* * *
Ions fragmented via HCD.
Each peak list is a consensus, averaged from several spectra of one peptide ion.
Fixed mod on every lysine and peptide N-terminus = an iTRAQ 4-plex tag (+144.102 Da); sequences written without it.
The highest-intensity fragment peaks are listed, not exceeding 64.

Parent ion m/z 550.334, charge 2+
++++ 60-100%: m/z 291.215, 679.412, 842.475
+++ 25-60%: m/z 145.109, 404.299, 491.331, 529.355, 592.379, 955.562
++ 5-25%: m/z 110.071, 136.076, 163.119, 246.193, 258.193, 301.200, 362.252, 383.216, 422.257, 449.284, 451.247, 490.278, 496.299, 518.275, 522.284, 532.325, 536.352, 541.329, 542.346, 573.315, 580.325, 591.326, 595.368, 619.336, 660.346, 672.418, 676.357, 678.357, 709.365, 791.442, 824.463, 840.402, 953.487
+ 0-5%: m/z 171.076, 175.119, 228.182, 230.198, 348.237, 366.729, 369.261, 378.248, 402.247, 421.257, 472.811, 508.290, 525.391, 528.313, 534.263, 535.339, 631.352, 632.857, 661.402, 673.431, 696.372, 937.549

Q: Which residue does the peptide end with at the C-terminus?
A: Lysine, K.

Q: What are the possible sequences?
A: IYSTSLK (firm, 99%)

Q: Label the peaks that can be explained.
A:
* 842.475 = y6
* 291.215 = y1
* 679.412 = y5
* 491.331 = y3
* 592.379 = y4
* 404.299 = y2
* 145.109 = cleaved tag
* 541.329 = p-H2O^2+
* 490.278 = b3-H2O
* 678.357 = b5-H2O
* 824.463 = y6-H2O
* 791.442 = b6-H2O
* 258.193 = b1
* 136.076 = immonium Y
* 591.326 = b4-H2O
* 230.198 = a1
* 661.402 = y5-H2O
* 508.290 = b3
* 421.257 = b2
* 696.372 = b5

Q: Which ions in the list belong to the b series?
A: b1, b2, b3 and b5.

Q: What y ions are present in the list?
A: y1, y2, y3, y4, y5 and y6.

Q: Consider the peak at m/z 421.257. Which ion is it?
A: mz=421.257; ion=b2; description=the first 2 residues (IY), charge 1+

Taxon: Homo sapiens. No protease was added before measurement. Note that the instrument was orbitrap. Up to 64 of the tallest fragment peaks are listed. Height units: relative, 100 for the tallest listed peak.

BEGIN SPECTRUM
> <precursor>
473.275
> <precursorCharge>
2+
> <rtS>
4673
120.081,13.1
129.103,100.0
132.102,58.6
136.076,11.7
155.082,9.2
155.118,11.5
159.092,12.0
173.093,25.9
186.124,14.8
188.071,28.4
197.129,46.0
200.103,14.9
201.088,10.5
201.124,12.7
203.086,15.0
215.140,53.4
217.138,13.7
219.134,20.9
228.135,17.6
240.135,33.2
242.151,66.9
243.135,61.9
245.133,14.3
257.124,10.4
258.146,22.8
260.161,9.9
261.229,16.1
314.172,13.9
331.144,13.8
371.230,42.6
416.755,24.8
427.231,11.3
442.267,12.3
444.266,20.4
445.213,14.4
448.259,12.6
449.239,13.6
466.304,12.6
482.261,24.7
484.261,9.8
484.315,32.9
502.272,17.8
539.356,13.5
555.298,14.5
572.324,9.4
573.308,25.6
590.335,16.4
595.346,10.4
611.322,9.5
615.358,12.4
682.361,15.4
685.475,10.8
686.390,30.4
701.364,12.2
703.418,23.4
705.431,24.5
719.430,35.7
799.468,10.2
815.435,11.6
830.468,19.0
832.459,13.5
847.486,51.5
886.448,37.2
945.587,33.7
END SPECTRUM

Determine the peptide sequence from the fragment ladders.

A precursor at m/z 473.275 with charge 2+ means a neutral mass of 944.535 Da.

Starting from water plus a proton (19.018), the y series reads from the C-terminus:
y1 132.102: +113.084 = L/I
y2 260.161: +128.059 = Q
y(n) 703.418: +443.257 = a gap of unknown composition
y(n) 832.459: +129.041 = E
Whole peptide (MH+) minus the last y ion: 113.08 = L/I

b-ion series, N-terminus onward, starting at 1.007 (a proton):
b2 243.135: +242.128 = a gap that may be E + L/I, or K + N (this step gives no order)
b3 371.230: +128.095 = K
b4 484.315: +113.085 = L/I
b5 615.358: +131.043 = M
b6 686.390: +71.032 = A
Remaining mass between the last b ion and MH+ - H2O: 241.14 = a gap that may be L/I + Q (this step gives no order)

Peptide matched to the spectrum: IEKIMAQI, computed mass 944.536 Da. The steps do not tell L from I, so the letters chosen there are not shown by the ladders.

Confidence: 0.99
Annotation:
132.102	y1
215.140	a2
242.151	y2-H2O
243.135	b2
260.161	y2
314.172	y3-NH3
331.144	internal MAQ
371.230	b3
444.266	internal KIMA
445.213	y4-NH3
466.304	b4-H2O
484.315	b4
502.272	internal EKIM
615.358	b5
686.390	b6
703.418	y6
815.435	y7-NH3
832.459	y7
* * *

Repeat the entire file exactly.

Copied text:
Ions fragmented via HCD.
Each peak list is a consensus, averaged from several spectra of one peptide ion.
Fixed mod on every lysine and peptide N-terminus = an iTRAQ 4-plex tag (+144.102 Da); sequences written without it.
The highest-intensity fragment peaks are listed, not exceeding 64.

Parent ion m/z 550.334, charge 2+
++++ 60-100%: m/z 291.215, 679.412, 842.475
+++ 25-60%: m/z 145.109, 404.299, 491.331, 529.355, 592.379, 955.562
++ 5-25%: m/z 110.071, 136.076, 163.119, 246.193, 258.193, 301.200, 362.252, 383.216, 422.257, 449.284, 451.247, 490.278, 496.299, 518.275, 522.284, 532.325, 536.352, 541.329, 542.346, 573.315, 580.325, 591.326, 595.368, 619.336, 660.346, 672.418, 676.357, 678.357, 709.365, 791.442, 824.463, 840.402, 953.487
+ 0-5%: m/z 171.076, 175.119, 228.182, 230.198, 348.237, 366.729, 369.261, 378.248, 402.247, 421.257, 472.811, 508.290, 525.391, 528.313, 534.263, 535.339, 631.352, 632.857, 661.402, 673.431, 696.372, 937.549

Q: Which residue does the peptide end with at the C-terminus?
A: Lysine, K.

Q: What are the possible sequences?
A: IYSTSLK (firm, 99%)

Q: Label the peaks that can be explained.
A:
* 842.475 = y6
* 291.215 = y1
* 679.412 = y5
* 491.331 = y3
* 592.379 = y4
* 404.299 = y2
* 145.109 = cleaved tag
* 541.329 = p-H2O^2+
* 490.278 = b3-H2O
* 678.357 = b5-H2O
* 824.463 = y6-H2O
* 791.442 = b6-H2O
* 258.193 = b1
* 136.076 = immonium Y
* 591.326 = b4-H2O
* 230.198 = a1
* 661.402 = y5-H2O
* 508.290 = b3
* 421.257 = b2
* 696.372 = b5

Q: Which ions in the list belong to the b series?
A: b1, b2, b3 and b5.

Q: What y ions are present in the list?
A: y1, y2, y3, y4, y5 and y6.

Q: Consider the peak at m/z 421.257. Which ion is it?
A: mz=421.257; ion=b2; description=the first 2 residues (IY), charge 1+

Taxon: Homo sapiens. No protease was added before measurement. Note that the instrument was orbitrap. Up to 64 of the tallest fragment peaks are listed. Height units: relative, 100 for the tallest listed peak.

BEGIN SPECTRUM
> <precursor>
473.275
> <precursorCharge>
2+
> <rtS>
4673
120.081,13.1
129.103,100.0
132.102,58.6
136.076,11.7
155.082,9.2
155.118,11.5
159.092,12.0
173.093,25.9
186.124,14.8
188.071,28.4
197.129,46.0
200.103,14.9
201.088,10.5
201.124,12.7
203.086,15.0
215.140,53.4
217.138,13.7
219.134,20.9
228.135,17.6
240.135,33.2
242.151,66.9
243.135,61.9
245.133,14.3
257.124,10.4
258.146,22.8
260.161,9.9
261.229,16.1
314.172,13.9
331.144,13.8
371.230,42.6
416.755,24.8
427.231,11.3
442.267,12.3
444.266,20.4
445.213,14.4
448.259,12.6
449.239,13.6
466.304,12.6
482.261,24.7
484.261,9.8
484.315,32.9
502.272,17.8
539.356,13.5
555.298,14.5
572.324,9.4
573.308,25.6
590.335,16.4
595.346,10.4
611.322,9.5
615.358,12.4
682.361,15.4
685.475,10.8
686.390,30.4
701.364,12.2
703.418,23.4
705.431,24.5
719.430,35.7
799.468,10.2
815.435,11.6
830.468,19.0
832.459,13.5
847.486,51.5
886.448,37.2
945.587,33.7
END SPECTRUM

Determine the peptide sequence from the fragment ladders.

A precursor at m/z 473.275 with charge 2+ means a neutral mass of 944.535 Da.

Starting from water plus a proton (19.018), the y series reads from the C-terminus:
y1 132.102: +113.084 = L/I
y2 260.161: +128.059 = Q
y(n) 703.418: +443.257 = a gap of unknown composition
y(n) 832.459: +129.041 = E
Whole peptide (MH+) minus the last y ion: 113.08 = L/I

b-ion series, N-terminus onward, starting at 1.007 (a proton):
b2 243.135: +242.128 = a gap that may be E + L/I, or K + N (this step gives no order)
b3 371.230: +128.095 = K
b4 484.315: +113.085 = L/I
b5 615.358: +131.043 = M
b6 686.390: +71.032 = A
Remaining mass between the last b ion and MH+ - H2O: 241.14 = a gap that may be L/I + Q (this step gives no order)

Peptide matched to the spectrum: IEKIMAQI, computed mass 944.536 Da. The steps do not tell L from I, so the letters chosen there are not shown by the ladders.

Confidence: 0.99
Annotation:
132.102	y1
215.140	a2
242.151	y2-H2O
243.135	b2
260.161	y2
314.172	y3-NH3
331.144	internal MAQ
371.230	b3
444.266	internal KIMA
445.213	y4-NH3
466.304	b4-H2O
484.315	b4
502.272	internal EKIM
615.358	b5
686.390	b6
703.418	y6
815.435	y7-NH3
832.459	y7